Gabe P, so many thought provoking questions!
Do you really believe that there's inevitably or even usually a trend toward a more progressive leadership?
Yes, if for no other reason than that the culture in which we are raised influences our world view. Frankly, we talk about being "not of the world," but we go to movies, we have iPods, we watch Lost, and we shop at Target. We are not Amish. Even the Amish have made huge changes in the last 15 years due to population growth in nearby cities, technology explosion in communications especially, and the need to remain competitive.
I agree with you about the gerontocracy, but I also doubt that the young will necessarily be more progressive than the old.
I agree that there are some young in the church who are old beyond their years, but "progressive" means many different things. Even the conservative young in the church are much more progressive in their views on women (even those who are secretly sexist will be sued into the next millenium if they try that crap at work), their global awareness (thanks to the internet), and how pushy they are about how other people should live their lives (social conservativism, which has mixed feelings in the church at best, often with half-hearted compliance except among the most rabid).
After all, most significant changes have followed situations where a practice or policy was beaten out of the Church.
But don't confuse the small church of yesteryear (polygamy & blacks) with the global church of today. Even in 1978, the church had fewer than 3 million members worldwide. You can't control what happens at the grass roots level in a church of 13 million in the way you can when the church was more insular with a higher % of members in one small state in the U.S.
The vast majority of the rank and file in the Church are conservative to a fault and the process of being promoted to leadership screens for conservatism at every turn.
This is actually not my experience. I grew up in a very vocally liberal ward in Pennsylvania with most of the leaders coming from academia. In my current ward, there are people from both sides of the divide, but most conservatives are just in it for the tax breaks, not telling people how to live their lives. Most members I know would still claim that the church doesn't get involved in politics (Prop 8 notwithstanding). There is definitely a very vocal population of staunch social conservatives in the church that are loud enough to sound like the majority, and they absolutely think they are the majority. Leadership positions are screened, not for conservativism, but for: 1) activity, 2) tithing, 3) family stabillity, and 4) inspiration on the part of the person extending the call. Is it possible that a staunch conservative will think a more liberal-leaning person doesn't meet #4 as a result? Perhaps, but the field is already narrowed considerably by #1, #2, and #3.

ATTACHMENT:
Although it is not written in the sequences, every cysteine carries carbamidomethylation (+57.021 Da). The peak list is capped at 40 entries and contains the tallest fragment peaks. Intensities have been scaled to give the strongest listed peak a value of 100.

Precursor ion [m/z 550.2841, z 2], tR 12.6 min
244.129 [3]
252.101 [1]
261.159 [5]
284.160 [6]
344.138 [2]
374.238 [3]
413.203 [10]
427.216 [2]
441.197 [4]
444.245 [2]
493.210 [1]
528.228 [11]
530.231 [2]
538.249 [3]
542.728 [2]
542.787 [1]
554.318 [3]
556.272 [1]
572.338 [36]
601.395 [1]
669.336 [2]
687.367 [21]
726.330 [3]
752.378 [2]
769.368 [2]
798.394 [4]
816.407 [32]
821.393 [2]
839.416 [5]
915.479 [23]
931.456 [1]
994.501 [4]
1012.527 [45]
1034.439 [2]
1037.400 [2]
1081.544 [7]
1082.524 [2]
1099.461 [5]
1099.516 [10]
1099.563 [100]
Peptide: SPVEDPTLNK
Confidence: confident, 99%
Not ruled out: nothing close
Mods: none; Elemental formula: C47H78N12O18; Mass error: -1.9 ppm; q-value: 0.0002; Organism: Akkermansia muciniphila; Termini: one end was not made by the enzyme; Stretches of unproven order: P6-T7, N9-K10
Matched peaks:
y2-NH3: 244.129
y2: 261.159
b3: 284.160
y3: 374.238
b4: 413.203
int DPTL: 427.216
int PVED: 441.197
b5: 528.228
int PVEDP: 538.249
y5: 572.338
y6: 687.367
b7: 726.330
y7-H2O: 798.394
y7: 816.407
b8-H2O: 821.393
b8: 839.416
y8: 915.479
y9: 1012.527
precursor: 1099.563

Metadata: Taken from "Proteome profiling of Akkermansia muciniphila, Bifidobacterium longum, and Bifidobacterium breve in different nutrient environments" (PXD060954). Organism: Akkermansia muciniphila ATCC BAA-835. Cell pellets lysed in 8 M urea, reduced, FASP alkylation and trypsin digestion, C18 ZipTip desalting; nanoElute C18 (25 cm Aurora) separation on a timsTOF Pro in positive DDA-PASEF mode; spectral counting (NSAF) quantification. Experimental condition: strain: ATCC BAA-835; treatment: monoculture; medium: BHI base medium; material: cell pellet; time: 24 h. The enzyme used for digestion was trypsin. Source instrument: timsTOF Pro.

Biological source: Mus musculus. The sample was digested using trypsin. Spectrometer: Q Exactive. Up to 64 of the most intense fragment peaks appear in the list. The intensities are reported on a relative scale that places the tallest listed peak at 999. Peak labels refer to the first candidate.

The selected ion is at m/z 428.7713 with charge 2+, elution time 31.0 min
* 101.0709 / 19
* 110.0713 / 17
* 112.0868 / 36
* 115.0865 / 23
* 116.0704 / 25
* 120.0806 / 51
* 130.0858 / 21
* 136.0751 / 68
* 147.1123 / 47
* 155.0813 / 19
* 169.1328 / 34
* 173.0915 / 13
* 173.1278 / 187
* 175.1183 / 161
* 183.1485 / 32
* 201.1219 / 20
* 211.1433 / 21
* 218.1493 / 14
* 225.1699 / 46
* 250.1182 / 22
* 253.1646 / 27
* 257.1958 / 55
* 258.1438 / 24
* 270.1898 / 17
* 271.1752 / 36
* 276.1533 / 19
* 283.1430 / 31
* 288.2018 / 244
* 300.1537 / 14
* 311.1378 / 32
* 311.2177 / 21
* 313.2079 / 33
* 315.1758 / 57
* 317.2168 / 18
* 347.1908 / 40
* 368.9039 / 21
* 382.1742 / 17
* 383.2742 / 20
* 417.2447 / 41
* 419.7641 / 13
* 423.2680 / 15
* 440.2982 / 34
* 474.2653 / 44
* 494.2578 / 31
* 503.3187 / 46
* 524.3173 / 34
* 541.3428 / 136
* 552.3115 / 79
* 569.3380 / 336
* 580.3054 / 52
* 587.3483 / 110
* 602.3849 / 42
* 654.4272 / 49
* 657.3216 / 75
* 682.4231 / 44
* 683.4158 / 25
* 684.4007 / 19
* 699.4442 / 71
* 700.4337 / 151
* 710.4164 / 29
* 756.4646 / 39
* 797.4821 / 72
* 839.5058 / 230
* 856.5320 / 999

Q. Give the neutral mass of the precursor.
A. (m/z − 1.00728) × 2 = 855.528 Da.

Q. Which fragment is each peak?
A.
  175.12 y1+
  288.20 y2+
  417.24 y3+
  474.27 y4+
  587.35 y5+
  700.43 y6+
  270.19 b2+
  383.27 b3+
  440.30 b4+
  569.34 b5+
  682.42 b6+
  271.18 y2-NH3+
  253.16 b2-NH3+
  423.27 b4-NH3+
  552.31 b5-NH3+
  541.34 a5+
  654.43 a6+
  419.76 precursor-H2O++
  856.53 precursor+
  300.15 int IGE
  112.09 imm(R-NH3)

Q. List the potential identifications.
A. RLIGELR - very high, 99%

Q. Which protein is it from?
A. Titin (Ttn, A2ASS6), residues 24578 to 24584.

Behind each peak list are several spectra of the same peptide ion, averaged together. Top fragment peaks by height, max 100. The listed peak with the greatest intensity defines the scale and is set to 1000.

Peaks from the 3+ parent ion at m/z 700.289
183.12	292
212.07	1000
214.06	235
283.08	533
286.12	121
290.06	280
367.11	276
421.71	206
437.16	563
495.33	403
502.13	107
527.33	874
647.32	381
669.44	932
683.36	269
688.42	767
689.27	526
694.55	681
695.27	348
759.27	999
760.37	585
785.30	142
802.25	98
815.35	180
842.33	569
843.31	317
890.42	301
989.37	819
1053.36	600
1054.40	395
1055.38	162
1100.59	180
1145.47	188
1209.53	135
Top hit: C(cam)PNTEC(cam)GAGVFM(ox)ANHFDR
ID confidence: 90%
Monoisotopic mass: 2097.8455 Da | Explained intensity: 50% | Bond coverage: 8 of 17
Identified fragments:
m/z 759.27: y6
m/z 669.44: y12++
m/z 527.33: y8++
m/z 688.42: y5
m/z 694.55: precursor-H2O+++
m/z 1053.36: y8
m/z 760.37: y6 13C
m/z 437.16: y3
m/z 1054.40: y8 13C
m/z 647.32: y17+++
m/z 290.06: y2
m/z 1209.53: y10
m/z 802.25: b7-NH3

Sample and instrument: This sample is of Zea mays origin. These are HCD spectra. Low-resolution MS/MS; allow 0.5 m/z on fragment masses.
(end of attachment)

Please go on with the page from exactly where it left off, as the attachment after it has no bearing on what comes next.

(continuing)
So my concern is that the force for change in the Church is likely to be smart people who know better, but they're less likely today than they were in the time of Talmadge to get in line well enough to rise to leadership.
Smart people might have insight, but that doesn't make them agents of change. Culture is set at the local level. Change happens at the grass roots level. It may not be felt at the top, but we don't live at the top. People in the church often have great flexibility in interpreting things, and different leaders emphasize different things. We follow the leaders we like.
Additionally, there's a threat to the growth model if we move to a more liberal path as well.
I think there is truth to that, but I also think that there is a balance of voices in the 12 if you listen. They may use Mormonspeak, but they aren't all talking about the same things in the same ways.
I see no reason why they won't be stuck in the 50s, if only because being stuck in the 50s is probably good for most of the Church.
Here I can't agree for two reasons: 1) the 1950s they are stuck in never existed. If you want a glimpse of the 1950s, watch Mad Men (alright, that was the 1960s, but you get the point), and 2) living in the past (especially one that never existed) is never as relevant as living in the present. However, aside from the Church Office Building, I don't see this as a very real threat to the lay members. The lessons have a strong emphasis on sharing personal experience which does some interesting things: 1) keeps us firmly rooted in the present, and 2) mythologizes our own life experiences. We become the hero in our own spiritual journey, and that becomes a stronger narrative than the experiences of others who are not directly involved in our lives.